Some people are comparing this to SpaceX's pure-rocket approach. Up until yesterday, SpaceX and Scaled were working on their own type of combined-cycle launch with Stratolaunch: http://www.flightglobal.com/news/articles/stratolaunch-and-s.... The difference is that the jet and rocket would be separate vehicles instead of fitting into one nacelle. It'd have some of the advantages of using air as propellant as with a RBCC engine, but easier to design I think.
It is appropriate to distinguish it from both jet engines and rocket engines because in the Brayton Cycle compression is adiabatic rather than diabatic in SABRE. I don't believe there is a formal term for this cycle, but the closest existing would be the Ericcson Cycle.
I do not understand your preoccupation with whether to categorize something as novel or not. The have a chiller that drops the temperature of a near supersonic air flow over 1000C in a fraction of a second. If that doesn't meet your standards of novel I don't know what would.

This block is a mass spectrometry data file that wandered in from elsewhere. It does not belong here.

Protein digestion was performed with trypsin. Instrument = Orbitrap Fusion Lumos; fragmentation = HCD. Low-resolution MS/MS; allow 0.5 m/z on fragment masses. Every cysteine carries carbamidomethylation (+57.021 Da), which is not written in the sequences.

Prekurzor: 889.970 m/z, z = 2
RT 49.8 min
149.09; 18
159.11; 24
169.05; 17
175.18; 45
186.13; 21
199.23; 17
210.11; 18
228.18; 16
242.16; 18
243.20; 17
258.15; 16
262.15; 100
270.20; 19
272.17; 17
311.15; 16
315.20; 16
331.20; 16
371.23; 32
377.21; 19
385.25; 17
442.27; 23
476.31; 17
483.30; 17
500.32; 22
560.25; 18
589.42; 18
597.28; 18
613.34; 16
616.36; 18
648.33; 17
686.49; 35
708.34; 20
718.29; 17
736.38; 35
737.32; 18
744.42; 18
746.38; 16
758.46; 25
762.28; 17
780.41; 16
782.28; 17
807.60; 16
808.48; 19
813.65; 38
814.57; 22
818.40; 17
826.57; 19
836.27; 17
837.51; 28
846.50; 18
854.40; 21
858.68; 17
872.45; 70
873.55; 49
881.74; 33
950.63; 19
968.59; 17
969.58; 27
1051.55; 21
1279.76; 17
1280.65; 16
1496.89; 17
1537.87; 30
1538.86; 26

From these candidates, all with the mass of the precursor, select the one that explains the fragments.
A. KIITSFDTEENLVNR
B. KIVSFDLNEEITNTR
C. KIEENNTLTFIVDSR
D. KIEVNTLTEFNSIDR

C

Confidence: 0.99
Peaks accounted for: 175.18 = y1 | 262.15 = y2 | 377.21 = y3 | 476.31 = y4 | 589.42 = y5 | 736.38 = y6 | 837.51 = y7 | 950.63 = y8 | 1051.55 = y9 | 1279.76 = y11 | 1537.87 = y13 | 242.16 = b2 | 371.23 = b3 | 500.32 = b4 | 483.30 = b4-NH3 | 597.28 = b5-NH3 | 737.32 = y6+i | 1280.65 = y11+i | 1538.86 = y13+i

It's like saying when the Wankel was invented that "it's just another internal combustion engine". Sure, it is, but it's quite different from most of the others.
Using MAGLEV as a launch assist technology to offset the amount of energy derived from burning tons and tons of fuel. Some of the articles estimate a potential to increase payload by 80% compared to a conventionally launched rocket.
If you want to get a little deeper into it, this is a good read:
Some fun data points:
Power for large scale system: 10GW for 20 seconds.
Thermal Management system capable of dissipating 40GJ.